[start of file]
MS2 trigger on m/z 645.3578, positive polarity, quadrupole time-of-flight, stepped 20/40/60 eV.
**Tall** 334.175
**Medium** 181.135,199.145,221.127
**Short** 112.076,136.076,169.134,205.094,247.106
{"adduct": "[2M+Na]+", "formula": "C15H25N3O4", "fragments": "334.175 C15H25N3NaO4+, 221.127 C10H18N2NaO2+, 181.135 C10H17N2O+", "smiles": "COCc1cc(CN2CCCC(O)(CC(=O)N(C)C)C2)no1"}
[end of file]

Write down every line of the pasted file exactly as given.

MS2 trigger on m/z 645.3578, positive polarity, quadrupole time-of-flight, stepped 20/40/60 eV.
**Tall** 334.175
**Medium** 181.135,199.145,221.127
**Short** 112.076,136.076,169.134,205.094,247.106
{"adduct": "[2M+Na]+", "formula": "C15H25N3O4", "fragments": "334.175 C15H25N3NaO4+, 221.127 C10H18N2NaO2+, 181.135 C10H17N2O+", "smiles": "COCc1cc(CN2CCCC(O)(CC(=O)N(C)C)C2)no1"}